In an alternative embodiment the central portion 24 has a top surface 32 with a pointed shape that facilitates penetration of the first member 12 by piercing as shown in FIG. 6. FIG. 7 is an electron micrograph of a piercing micromechanical barb 16 that has a central portion 24 with a pointed shape that facilitates penetration of the first object.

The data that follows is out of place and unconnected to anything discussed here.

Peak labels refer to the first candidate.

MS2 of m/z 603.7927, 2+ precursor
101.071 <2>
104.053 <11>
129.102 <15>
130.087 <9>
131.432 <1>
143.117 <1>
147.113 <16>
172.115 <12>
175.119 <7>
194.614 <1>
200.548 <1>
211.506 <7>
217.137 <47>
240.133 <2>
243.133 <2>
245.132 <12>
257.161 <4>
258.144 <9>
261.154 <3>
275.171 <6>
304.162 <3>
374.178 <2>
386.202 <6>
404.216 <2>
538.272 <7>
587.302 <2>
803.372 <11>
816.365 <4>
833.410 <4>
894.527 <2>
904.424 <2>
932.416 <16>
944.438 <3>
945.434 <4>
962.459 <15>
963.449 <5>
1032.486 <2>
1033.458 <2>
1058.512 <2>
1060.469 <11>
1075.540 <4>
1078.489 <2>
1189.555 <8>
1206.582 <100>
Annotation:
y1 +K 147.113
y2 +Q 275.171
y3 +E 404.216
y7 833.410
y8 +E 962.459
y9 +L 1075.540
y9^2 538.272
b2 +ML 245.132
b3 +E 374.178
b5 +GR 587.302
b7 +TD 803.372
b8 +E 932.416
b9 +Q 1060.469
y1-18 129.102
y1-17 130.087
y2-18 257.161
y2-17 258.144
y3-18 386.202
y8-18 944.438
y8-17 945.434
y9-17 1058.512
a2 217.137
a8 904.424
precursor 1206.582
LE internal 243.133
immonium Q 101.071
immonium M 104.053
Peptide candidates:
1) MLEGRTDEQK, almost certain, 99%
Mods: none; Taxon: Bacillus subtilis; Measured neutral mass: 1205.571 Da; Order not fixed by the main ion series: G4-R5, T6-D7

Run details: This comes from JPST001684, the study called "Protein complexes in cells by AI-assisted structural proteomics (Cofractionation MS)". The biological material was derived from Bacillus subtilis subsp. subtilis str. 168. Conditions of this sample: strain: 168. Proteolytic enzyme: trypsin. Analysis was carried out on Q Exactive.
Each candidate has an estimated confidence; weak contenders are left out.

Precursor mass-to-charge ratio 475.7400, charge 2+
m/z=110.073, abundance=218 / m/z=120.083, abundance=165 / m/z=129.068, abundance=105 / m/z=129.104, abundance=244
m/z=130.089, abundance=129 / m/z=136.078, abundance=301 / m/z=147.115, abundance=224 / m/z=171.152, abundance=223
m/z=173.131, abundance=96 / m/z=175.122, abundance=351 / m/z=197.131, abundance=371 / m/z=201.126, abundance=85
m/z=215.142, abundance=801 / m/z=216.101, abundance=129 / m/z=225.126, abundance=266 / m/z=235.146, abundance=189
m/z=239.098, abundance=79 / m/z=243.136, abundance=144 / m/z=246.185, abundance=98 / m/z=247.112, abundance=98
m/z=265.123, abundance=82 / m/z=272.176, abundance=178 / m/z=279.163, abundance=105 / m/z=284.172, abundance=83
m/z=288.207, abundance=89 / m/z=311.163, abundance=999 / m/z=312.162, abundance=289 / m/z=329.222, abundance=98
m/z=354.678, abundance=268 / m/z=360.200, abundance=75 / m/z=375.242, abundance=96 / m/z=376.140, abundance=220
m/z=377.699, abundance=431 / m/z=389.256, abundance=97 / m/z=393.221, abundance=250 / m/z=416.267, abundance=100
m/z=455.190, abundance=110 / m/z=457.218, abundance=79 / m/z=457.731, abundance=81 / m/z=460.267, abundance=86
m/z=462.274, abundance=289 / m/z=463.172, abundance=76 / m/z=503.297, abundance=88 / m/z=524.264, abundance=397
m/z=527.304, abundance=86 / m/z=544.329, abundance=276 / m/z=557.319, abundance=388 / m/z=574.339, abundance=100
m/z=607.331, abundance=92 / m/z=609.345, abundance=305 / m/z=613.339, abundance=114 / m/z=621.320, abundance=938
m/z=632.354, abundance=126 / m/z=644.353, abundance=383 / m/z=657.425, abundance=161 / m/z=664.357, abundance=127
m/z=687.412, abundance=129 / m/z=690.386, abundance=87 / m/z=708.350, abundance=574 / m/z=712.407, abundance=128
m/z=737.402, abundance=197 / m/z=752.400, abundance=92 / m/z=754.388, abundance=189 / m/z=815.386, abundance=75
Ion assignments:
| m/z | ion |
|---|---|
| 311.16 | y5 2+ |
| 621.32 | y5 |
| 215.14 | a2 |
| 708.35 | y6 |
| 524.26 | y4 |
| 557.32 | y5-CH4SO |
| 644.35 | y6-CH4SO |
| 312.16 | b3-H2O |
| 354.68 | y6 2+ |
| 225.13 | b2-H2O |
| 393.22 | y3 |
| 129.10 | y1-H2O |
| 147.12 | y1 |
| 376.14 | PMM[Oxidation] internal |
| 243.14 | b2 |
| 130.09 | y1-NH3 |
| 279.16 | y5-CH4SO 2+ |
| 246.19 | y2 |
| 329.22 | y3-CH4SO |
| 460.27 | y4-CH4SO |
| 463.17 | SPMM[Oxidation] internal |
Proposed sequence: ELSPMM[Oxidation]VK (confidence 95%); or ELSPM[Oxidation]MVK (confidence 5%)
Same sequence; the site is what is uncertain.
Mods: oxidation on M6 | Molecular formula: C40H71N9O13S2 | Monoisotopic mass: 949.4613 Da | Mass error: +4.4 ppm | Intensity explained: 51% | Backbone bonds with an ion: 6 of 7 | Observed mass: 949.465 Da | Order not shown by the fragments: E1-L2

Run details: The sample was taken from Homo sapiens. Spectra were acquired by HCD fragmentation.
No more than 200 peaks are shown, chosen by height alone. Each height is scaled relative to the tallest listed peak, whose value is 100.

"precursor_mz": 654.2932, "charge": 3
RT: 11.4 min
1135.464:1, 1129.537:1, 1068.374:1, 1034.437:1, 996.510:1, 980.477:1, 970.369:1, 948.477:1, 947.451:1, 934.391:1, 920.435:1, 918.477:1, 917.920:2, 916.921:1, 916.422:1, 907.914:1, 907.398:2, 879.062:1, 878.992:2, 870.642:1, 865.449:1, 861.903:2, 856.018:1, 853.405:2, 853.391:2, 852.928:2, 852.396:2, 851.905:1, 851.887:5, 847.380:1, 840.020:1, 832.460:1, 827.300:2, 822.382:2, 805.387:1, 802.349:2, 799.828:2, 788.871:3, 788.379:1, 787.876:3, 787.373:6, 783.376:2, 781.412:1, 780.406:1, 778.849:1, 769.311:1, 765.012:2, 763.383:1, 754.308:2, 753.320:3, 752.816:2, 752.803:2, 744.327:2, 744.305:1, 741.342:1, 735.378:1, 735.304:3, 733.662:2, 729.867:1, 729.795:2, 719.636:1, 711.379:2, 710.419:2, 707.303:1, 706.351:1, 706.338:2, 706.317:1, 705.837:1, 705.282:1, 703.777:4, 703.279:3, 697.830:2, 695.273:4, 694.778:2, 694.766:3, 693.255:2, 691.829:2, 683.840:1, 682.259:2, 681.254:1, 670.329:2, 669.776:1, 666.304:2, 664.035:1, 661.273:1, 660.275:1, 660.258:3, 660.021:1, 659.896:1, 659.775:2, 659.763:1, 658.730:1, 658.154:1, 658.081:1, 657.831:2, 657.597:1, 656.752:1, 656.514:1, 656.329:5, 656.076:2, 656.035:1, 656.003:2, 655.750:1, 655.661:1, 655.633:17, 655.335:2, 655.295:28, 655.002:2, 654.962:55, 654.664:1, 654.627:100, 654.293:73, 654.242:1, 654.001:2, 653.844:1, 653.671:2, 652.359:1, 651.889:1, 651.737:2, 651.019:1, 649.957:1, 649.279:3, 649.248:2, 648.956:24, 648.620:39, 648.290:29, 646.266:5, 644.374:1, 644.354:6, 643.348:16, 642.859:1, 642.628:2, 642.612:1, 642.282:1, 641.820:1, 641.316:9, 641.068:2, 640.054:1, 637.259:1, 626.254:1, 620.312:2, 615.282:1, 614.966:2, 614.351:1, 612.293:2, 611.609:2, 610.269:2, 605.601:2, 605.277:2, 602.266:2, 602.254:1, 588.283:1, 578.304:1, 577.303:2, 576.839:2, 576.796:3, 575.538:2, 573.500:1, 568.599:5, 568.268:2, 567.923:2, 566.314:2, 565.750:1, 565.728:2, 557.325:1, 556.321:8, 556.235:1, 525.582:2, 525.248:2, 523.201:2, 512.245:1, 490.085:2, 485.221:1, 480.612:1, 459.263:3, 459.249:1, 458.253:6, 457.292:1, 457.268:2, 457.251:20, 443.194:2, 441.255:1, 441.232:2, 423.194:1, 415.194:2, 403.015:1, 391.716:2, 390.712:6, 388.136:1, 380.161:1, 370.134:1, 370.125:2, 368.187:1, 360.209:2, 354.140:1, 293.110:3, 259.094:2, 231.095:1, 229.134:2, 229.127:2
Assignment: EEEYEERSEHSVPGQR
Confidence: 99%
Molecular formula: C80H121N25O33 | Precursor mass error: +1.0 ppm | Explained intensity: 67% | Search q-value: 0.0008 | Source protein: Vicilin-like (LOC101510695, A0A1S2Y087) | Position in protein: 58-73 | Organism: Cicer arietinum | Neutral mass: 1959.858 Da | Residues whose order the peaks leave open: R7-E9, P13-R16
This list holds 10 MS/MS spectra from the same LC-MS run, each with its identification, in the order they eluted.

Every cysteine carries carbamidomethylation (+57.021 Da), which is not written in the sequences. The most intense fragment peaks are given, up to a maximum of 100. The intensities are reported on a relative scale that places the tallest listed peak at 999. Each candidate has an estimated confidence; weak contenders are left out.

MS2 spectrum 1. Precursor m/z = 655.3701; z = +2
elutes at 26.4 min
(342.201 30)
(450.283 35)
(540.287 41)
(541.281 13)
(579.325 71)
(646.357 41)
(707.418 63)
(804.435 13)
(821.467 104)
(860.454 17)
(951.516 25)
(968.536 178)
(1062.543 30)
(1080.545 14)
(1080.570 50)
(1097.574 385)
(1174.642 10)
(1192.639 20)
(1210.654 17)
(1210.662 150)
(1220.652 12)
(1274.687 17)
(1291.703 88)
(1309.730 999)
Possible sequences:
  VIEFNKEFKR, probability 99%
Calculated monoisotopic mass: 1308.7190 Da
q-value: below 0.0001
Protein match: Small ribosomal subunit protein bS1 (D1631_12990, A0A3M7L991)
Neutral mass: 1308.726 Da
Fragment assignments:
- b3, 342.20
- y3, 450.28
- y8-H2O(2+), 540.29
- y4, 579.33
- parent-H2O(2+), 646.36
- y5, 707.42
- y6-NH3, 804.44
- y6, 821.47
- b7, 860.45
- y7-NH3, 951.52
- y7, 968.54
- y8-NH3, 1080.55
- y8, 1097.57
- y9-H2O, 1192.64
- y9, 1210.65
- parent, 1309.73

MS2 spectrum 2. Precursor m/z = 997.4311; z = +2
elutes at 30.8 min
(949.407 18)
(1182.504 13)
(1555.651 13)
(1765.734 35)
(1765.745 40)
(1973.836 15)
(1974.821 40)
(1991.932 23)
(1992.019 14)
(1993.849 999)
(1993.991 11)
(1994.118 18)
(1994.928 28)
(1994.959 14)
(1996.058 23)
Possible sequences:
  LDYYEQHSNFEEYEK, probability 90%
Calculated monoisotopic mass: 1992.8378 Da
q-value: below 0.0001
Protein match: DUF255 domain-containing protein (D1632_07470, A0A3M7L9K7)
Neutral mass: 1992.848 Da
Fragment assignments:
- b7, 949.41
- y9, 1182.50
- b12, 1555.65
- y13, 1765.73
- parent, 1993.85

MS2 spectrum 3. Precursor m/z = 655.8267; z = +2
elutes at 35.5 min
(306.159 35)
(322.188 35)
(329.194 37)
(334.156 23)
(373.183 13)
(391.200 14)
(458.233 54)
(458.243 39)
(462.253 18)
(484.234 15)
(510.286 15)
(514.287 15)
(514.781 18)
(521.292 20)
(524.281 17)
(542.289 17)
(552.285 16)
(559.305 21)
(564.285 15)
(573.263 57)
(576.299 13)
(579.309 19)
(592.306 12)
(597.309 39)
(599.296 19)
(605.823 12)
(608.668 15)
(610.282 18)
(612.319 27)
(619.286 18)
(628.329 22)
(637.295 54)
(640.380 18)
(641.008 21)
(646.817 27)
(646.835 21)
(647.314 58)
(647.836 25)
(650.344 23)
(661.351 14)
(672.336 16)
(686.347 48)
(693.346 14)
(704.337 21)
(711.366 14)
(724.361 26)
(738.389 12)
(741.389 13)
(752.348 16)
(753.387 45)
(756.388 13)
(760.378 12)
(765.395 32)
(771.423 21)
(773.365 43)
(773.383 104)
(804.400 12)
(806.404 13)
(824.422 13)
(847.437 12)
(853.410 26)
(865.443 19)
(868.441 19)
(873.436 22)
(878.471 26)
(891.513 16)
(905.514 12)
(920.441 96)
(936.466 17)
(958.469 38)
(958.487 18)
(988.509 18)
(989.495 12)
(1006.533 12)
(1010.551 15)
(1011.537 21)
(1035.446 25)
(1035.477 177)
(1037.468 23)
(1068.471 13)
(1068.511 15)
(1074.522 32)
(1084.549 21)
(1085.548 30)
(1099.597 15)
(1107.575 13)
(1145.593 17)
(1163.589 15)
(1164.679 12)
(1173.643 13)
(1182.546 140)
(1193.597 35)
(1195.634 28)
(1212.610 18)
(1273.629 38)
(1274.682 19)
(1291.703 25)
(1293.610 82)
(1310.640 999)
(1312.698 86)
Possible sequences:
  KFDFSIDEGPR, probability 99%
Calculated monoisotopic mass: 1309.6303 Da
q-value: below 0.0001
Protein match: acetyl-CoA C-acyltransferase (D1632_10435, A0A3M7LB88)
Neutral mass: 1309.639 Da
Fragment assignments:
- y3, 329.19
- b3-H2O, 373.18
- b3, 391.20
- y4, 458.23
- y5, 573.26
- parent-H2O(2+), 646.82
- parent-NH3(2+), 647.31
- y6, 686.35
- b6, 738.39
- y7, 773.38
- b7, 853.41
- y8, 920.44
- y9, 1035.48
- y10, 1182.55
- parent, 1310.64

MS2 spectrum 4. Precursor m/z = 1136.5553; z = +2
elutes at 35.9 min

The object can essentially be made of anything that is of a material that can be pierced by the central portion 24 with a pointed shape; or which can maintain a second array of barbs 16 that can mate with barbs extending from the base 22, and which is of a material that is also rigid enough to cause the extremity portion 26 to latch without separating if a predetermined level of force is not present. For example, the mating barbs 16 can be used as an electrical interconnect with respect to the input/output connections for an integrated circuit chip. The mating barbs 16 of the present invention provide a high quality electrical, thermal, and mechanical connection simultaneously, and can be fabricated directly on the chip with electronic circuitry. The inherently self-aligning aspect of the present invention (i.e., the mechanical compliance accommodates small misalignments) serve to facilitate the mounting of IC's on carriers, which is a major difficulty with present technology. As shown in FIG. 14, electrically conducting barbs 84 are electrically connected to an interconnecting carrier 86 and to a first IC 88 and a second IC 90. By connecting the first IC 88 and the second IC 90 to the interconnecting carrier 86 through the conducting barbs 84 electrical connector is formed therebetween. Alternatively, as shown in FIG. 15, a first semiconductor wafer 92 and a second semiconductor wafer 94 can be mechanically bonded together with barbs 16 while electrical bonding pads 94 on the wafers serve to electrically connect the wafers.